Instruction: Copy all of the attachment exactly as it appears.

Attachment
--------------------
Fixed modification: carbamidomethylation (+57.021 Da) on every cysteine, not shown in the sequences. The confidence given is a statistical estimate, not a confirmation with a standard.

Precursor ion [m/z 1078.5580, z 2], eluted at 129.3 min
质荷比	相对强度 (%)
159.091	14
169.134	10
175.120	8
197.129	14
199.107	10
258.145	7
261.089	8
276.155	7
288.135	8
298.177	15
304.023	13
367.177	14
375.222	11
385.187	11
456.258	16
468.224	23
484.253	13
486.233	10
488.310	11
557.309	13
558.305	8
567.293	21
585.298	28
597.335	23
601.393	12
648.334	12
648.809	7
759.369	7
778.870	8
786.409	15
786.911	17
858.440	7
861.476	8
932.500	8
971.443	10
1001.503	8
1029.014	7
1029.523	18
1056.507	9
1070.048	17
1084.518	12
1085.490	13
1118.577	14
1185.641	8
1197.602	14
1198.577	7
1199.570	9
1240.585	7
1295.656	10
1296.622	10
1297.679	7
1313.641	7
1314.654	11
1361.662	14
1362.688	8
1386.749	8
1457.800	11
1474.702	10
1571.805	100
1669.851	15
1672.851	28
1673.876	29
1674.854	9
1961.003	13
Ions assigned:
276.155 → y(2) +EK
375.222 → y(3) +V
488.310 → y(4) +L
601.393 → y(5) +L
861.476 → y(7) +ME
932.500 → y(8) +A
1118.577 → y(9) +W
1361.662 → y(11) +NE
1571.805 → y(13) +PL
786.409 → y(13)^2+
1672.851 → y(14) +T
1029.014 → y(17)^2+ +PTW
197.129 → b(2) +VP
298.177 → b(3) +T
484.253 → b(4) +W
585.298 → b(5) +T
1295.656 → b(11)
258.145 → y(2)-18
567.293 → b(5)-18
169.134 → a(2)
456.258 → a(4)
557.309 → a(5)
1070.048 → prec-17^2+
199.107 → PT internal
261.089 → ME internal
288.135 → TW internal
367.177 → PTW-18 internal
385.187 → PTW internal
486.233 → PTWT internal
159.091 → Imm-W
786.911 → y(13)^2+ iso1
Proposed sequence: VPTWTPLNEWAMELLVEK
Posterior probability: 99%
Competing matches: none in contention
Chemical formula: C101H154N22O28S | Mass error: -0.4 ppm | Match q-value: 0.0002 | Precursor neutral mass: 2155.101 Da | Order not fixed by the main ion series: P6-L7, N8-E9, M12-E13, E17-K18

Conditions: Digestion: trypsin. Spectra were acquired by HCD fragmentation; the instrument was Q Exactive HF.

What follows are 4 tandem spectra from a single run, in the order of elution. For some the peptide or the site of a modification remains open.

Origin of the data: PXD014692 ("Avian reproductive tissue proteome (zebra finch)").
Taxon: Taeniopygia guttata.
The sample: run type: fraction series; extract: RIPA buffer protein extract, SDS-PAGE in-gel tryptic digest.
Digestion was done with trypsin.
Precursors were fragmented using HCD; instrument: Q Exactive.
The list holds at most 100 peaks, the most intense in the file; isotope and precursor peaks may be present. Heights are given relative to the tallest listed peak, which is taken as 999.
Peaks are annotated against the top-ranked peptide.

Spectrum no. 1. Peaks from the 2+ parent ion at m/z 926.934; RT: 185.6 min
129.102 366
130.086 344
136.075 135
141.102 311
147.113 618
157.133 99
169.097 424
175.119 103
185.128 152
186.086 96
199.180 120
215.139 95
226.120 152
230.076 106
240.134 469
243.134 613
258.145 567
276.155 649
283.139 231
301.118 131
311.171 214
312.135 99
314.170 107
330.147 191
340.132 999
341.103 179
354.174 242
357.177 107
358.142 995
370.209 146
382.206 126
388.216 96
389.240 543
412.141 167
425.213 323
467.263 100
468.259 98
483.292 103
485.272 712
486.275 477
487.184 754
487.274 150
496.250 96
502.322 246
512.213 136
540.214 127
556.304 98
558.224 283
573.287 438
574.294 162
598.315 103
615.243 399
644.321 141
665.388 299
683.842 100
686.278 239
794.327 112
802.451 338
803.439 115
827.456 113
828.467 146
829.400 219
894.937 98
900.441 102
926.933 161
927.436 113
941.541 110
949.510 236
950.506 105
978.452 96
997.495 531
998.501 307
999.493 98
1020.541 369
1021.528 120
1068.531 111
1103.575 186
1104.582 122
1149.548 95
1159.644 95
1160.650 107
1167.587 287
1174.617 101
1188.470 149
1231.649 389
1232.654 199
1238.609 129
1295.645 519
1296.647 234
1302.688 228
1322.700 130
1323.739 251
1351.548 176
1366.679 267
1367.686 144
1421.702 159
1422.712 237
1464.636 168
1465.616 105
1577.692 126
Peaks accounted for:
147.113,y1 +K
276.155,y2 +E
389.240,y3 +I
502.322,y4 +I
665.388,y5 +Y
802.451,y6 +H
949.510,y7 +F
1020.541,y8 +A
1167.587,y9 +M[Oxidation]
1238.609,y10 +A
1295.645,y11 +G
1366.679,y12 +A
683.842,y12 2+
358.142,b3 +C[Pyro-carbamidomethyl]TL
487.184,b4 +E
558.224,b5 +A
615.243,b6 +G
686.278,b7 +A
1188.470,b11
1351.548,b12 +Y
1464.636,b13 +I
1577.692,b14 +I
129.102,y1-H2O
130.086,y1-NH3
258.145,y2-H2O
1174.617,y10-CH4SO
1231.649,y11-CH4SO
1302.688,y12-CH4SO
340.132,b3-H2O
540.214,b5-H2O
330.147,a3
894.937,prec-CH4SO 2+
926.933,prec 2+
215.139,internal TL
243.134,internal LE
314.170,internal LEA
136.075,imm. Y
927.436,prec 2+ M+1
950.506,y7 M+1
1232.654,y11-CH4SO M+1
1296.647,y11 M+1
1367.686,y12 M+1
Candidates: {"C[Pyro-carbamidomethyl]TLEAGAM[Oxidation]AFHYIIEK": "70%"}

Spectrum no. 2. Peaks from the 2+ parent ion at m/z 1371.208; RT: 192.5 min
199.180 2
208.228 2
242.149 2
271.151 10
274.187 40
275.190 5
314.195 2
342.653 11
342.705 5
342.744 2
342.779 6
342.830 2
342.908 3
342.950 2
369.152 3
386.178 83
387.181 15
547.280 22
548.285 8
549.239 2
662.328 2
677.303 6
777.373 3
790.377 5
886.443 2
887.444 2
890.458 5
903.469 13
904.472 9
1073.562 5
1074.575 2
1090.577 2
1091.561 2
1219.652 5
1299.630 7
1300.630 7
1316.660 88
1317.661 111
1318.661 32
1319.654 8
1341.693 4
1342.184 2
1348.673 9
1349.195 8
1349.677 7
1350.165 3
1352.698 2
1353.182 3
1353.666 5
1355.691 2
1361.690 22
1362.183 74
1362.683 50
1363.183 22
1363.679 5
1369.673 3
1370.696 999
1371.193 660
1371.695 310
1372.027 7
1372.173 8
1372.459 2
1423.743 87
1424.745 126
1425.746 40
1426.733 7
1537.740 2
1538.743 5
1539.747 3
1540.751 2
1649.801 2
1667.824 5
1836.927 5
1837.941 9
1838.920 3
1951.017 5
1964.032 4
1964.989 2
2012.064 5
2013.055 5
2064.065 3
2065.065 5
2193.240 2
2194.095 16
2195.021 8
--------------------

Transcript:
Fixed modification: carbamidomethylation (+57.021 Da) on every cysteine, not shown in the sequences. The confidence given is a statistical estimate, not a confirmation with a standard.

Precursor ion [m/z 1078.5580, z 2], eluted at 129.3 min
质荷比	相对强度 (%)
159.091	14
169.134	10
175.120	8
197.129	14
199.107	10
258.145	7
261.089	8
276.155	7
288.135	8
298.177	15
304.023	13
367.177	14
375.222	11
385.187	11
456.258	16
468.224	23
484.253	13
486.233	10
488.310	11
557.309	13
558.305	8
567.293	21
585.298	28
597.335	23
601.393	12
648.334	12
648.809	7
759.369	7
778.870	8
786.409	15
786.911	17
858.440	7
861.476	8
932.500	8
971.443	10
1001.503	8
1029.014	7
1029.523	18
1056.507	9
1070.048	17
1084.518	12
1085.490	13
1118.577	14
1185.641	8
1197.602	14
1198.577	7
1199.570	9
1240.585	7
1295.656	10
1296.622	10
1297.679	7
1313.641	7
1314.654	11
1361.662	14
1362.688	8
1386.749	8
1457.800	11
1474.702	10
1571.805	100
1669.851	15
1672.851	28
1673.876	29
1674.854	9
1961.003	13
Ions assigned:
276.155 → y(2) +EK
375.222 → y(3) +V
488.310 → y(4) +L
601.393 → y(5) +L
861.476 → y(7) +ME
932.500 → y(8) +A
1118.577 → y(9) +W
1361.662 → y(11) +NE
1571.805 → y(13) +PL
786.409 → y(13)^2+
1672.851 → y(14) +T
1029.014 → y(17)^2+ +PTW
197.129 → b(2) +VP
298.177 → b(3) +T
484.253 → b(4) +W
585.298 → b(5) +T
1295.656 → b(11)
258.145 → y(2)-18
567.293 → b(5)-18
169.134 → a(2)
456.258 → a(4)
557.309 → a(5)
1070.048 → prec-17^2+
199.107 → PT internal
261.089 → ME internal
288.135 → TW internal
367.177 → PTW-18 internal
385.187 → PTW internal
486.233 → PTWT internal
159.091 → Imm-W
786.911 → y(13)^2+ iso1
Proposed sequence: VPTWTPLNEWAMELLVEK
Posterior probability: 99%
Competing matches: none in contention
Chemical formula: C101H154N22O28S | Mass error: -0.4 ppm | Match q-value: 0.0002 | Precursor neutral mass: 2155.101 Da | Order not fixed by the main ion series: P6-L7, N8-E9, M12-E13, E17-K18

Conditions: Digestion: trypsin. Spectra were acquired by HCD fragmentation; the instrument was Q Exactive HF.

What follows are 4 tandem spectra from a single run, in the order of elution. For some the peptide or the site of a modification remains open.

Origin of the data: PXD014692 ("Avian reproductive tissue proteome (zebra finch)").
Taxon: Taeniopygia guttata.
The sample: run type: fraction series; extract: RIPA buffer protein extract, SDS-PAGE in-gel tryptic digest.
Digestion was done with trypsin.
Precursors were fragmented using HCD; instrument: Q Exactive.
The list holds at most 100 peaks, the most intense in the file; isotope and precursor peaks may be present. Heights are given relative to the tallest listed peak, which is taken as 999.
Peaks are annotated against the top-ranked peptide.

Spectrum no. 1. Peaks from the 2+ parent ion at m/z 926.934; RT: 185.6 min
129.102 366
130.086 344
136.075 135
141.102 311
147.113 618
157.133 99
169.097 424
175.119 103
185.128 152
186.086 96
199.180 120
215.139 95
226.120 152
230.076 106
240.134 469
243.134 613
258.145 567
276.155 649
283.139 231
301.118 131
311.171 214
312.135 99
314.170 107
330.147 191
340.132 999
341.103 179
354.174 242
357.177 107
358.142 995
370.209 146
382.206 126
388.216 96
389.240 543
412.141 167
425.213 323
467.263 100
468.259 98
483.292 103
485.272 712
486.275 477
487.184 754
487.274 150
496.250 96
502.322 246
512.213 136
540.214 127
556.304 98
558.224 283
573.287 438
574.294 162
598.315 103
615.243 399
644.321 141
665.388 299
683.842 100
686.278 239
794.327 112
802.451 338
803.439 115
827.456 113
828.467 146
829.400 219
894.937 98
900.441 102
926.933 161
927.436 113
941.541 110
949.510 236
950.506 105
978.452 96
997.495 531
998.501 307
999.493 98
1020.541 369
1021.528 120
1068.531 111
1103.575 186
1104.582 122
1149.548 95
1159.644 95
1160.650 107
1167.587 287
1174.617 101
1188.470 149
1231.649 389
1232.654 199
1238.609 129
1295.645 519
1296.647 234
1302.688 228
1322.700 130
1323.739 251
1351.548 176
1366.679 267
1367.686 144
1421.702 159
1422.712 237
1464.636 168
1465.616 105
1577.692 126
Peaks accounted for:
147.113,y1 +K
276.155,y2 +E
389.240,y3 +I
502.322,y4 +I
665.388,y5 +Y
802.451,y6 +H
949.510,y7 +F
1020.541,y8 +A
1167.587,y9 +M[Oxidation]
1238.609,y10 +A
1295.645,y11 +G
1366.679,y12 +A
683.842,y12 2+
358.142,b3 +C[Pyro-carbamidomethyl]TL
487.184,b4 +E
558.224,b5 +A
615.243,b6 +G
686.278,b7 +A
1188.470,b11
1351.548,b12 +Y
1464.636,b13 +I
1577.692,b14 +I
129.102,y1-H2O
130.086,y1-NH3
258.145,y2-H2O
1174.617,y10-CH4SO
1231.649,y11-CH4SO
1302.688,y12-CH4SO
340.132,b3-H2O
540.214,b5-H2O
330.147,a3
894.937,prec-CH4SO 2+
926.933,prec 2+
215.139,internal TL
243.134,internal LE
314.170,internal LEA
136.075,imm. Y
927.436,prec 2+ M+1
950.506,y7 M+1
1232.654,y11-CH4SO M+1
1296.647,y11 M+1
1367.686,y12 M+1
Candidates: {"C[Pyro-carbamidomethyl]TLEAGAM[Oxidation]AFHYIIEK": "70%"}

Spectrum no. 2. Peaks from the 2+ parent ion at m/z 1371.208; RT: 192.5 min
199.180 2
208.228 2
242.149 2
271.151 10
274.187 40
275.190 5
314.195 2
342.653 11
342.705 5
342.744 2
342.779 6
342.830 2
342.908 3
342.950 2
369.152 3
386.178 83
387.181 15
547.280 22
548.285 8
549.239 2
662.328 2
677.303 6
777.373 3
790.377 5
886.443 2
887.444 2
890.458 5
903.469 13
904.472 9
1073.562 5
1074.575 2
1090.577 2
1091.561 2
1219.652 5
1299.630 7
1300.630 7
1316.660 88
1317.661 111
1318.661 32
1319.654 8
1341.693 4
1342.184 2
1348.673 9
1349.195 8
1349.677 7
1350.165 3
1352.698 2
1353.182 3
1353.666 5
1355.691 2
1361.690 22
1362.183 74
1362.683 50
1363.183 22
1363.679 5
1369.673 3
1370.696 999
1371.193 660
1371.695 310
1372.027 7
1372.173 8
1372.459 2
1423.743 87
1424.745 126
1425.746 40
1426.733 7
1537.740 2
1538.743 5
1539.747 3
1540.751 2
1649.801 2
1667.824 5
1836.927 5
1837.941 9
1838.920 3
1951.017 5
1964.032 4
1964.989 2
2012.064 5
2013.055 5
2064.065 3
2065.065 5
2193.240 2
2194.095 16
2195.021 8